Stay-At-Home Mom Fights New Credit Card Rule

Credit Card Act
Credit Card Act

By Blake Ellis

After nearly five years managing her family's finances, Holly McCall, a 34-year old stay-at-home mother of two from Vienna, Va., never thought she would have trouble getting a credit card.

She makes the majority of family purchases, has an excellent credit score and has been approved for several cards in the past. But when McCall applied for a Target (TGT) card last fall, she was denied.

She blames that denial on a recent Card Act rule.

The law was passed in 2009 to protect consumers from unfair and deceptive credit card practices. But some stay-at-home parents argue that a Card Act rule that took effect last October has made it harder for them to get approved for credit cards.
Aiming to protect consumers from racking up too much debt, the Federal Reserve now requires credit card issuers to consider individual income from applicants instead of household income.

As a result, stay-at-home parents who rely mainly on their spouse's income have a harder time getting approved for credit cards on their own.

"I think it's demeaning -- I don't want to ask my husband's permission for a credit card," McCall said. "Just because I don't get a direct paycheck for [my work], doesn't mean it's not worthwhile work that I'm doing."

Outraged by the new requirements, McCall created an online petition at a couple weeks ago and has already received more than 30,000 signatures -- many of which are from other stay-at-home mothers and fathers.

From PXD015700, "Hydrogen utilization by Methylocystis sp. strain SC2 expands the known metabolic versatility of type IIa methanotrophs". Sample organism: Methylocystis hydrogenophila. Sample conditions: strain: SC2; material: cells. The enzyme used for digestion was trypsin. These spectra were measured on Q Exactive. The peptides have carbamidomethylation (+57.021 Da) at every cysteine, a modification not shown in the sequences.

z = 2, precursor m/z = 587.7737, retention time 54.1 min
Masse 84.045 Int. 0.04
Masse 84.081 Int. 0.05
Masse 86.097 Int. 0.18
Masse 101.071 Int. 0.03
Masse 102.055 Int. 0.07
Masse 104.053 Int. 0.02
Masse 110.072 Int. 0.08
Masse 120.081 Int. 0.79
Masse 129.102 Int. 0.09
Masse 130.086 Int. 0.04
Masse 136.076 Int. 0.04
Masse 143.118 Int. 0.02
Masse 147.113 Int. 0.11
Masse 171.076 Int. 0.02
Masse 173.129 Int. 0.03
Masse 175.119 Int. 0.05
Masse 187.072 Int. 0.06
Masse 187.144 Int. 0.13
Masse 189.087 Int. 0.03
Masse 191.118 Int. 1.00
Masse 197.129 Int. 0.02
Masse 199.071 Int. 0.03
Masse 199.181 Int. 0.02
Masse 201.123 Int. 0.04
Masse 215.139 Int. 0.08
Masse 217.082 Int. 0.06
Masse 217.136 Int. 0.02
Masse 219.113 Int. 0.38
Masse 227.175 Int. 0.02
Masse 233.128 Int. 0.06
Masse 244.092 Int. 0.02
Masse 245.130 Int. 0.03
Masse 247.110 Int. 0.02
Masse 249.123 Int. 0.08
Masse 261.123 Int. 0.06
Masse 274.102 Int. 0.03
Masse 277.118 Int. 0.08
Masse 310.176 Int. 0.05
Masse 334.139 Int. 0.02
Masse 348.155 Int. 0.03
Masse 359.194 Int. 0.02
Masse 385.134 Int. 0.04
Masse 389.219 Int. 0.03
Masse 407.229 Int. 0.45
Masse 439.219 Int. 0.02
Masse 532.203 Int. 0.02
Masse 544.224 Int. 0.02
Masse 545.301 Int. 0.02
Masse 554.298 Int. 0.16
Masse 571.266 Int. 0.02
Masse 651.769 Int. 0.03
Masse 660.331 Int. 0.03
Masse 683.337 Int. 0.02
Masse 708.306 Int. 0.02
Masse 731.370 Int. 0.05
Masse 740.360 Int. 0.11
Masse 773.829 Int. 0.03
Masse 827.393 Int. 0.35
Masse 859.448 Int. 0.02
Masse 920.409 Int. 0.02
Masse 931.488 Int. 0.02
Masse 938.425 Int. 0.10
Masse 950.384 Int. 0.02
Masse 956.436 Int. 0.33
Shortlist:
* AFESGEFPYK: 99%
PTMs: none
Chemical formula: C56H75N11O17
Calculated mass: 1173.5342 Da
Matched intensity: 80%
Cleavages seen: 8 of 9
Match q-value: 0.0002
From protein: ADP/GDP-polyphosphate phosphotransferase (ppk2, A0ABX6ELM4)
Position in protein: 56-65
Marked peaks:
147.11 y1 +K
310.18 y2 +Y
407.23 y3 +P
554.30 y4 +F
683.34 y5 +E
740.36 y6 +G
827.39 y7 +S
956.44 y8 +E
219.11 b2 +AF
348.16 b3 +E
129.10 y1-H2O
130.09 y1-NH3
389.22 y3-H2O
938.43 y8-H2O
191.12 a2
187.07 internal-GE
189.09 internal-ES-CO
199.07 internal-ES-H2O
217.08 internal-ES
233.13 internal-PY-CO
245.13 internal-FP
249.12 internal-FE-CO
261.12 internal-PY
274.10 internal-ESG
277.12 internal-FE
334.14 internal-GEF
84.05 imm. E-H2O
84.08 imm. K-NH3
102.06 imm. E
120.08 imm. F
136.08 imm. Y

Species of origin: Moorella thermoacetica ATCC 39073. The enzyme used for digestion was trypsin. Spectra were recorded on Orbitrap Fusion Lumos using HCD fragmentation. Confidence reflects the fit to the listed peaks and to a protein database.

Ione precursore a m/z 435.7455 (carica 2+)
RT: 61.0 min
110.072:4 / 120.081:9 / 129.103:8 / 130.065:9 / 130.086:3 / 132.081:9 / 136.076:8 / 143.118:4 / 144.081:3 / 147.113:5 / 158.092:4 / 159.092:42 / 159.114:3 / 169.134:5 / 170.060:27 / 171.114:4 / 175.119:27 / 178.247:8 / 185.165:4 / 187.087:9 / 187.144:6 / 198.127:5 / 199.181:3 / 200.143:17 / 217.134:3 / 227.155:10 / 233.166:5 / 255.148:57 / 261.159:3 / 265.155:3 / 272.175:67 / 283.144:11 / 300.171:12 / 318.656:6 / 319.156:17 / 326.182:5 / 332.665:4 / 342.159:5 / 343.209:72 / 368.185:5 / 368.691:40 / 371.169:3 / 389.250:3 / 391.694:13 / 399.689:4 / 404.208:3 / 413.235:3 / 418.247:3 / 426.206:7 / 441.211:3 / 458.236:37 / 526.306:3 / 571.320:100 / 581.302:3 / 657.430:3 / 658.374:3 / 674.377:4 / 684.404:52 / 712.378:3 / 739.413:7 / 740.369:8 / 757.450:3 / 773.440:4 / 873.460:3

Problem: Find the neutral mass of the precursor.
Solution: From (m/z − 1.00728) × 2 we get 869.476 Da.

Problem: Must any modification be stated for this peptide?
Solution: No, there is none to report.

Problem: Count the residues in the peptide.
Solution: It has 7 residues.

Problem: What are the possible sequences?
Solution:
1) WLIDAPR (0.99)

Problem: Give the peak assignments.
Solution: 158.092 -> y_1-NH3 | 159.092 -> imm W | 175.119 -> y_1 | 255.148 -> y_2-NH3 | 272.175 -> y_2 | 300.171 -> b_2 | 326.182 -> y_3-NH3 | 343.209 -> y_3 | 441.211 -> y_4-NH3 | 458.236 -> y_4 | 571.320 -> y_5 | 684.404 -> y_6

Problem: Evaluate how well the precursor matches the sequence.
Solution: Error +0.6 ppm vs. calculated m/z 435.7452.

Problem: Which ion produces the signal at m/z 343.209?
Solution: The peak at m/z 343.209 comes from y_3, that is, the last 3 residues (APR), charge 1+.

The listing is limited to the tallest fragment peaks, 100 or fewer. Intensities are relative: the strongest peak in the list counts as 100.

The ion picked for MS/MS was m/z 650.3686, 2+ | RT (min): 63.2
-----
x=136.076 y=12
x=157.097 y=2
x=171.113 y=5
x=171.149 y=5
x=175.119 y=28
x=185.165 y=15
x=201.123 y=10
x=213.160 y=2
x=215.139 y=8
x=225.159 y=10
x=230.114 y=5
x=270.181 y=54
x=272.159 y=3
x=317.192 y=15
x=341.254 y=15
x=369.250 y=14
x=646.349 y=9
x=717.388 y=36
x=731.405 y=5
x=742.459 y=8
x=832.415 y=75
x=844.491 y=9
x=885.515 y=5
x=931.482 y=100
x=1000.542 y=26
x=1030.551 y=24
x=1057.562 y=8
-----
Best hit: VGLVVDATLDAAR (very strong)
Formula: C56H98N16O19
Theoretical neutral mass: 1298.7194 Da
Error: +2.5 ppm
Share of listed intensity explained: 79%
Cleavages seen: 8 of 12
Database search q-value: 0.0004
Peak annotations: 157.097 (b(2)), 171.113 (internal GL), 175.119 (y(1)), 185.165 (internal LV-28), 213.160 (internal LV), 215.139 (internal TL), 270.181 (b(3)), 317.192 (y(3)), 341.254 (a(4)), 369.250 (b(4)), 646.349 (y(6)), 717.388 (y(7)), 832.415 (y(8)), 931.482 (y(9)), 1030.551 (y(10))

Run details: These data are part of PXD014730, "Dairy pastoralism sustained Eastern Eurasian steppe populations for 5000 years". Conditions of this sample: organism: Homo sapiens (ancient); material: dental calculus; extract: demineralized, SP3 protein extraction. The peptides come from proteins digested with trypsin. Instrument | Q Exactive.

"I used to be CEO of a small software consulting business and am now staying at home to take care of a toddler and first grader. If you had to pay someone to do what I do now, it would cost you at least $120,000, which is a lot less than what I used to earn," one stay-at-home mom wrote on the online petition. "BTW, it's a 24x7, not a 40 hour per week job. Don't you think I should be allowed to get a credit card on my own?!"

On Tuesday, McCall said she and about half a dozen other petitioners delivered the signatures in thick binders to the Consumer Financial Protection Bureau in Washington, D.C.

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Some petitioners dressed up as housewives from the 1950s -- complete with A-line skirts, pearls and tightly pulled back hair -- since the rule "feels like a flashback to the 1950s because of the way women aren't empowered financially." One petitioner held a sign in the shape of a credit card with the word "DENIED" stamped on it in red.

McCall said she hopes the petition will push the CFPB to amend the Card Act rule in order to protect the rights of all stay-at-home parents -- both moms and dads alike.

"It's about fair and equal access to credit," said McCall.

The CFPB inherited the Card Act rules from the Federal Reserve last summer, when the bureau was launched.

The agency said it is looking into the issue.

"We recognize that stay-at-home spouses have significant financial responsibilities and play an important role in the U.S. economy," said CFPB spokeswoman Jen Howard.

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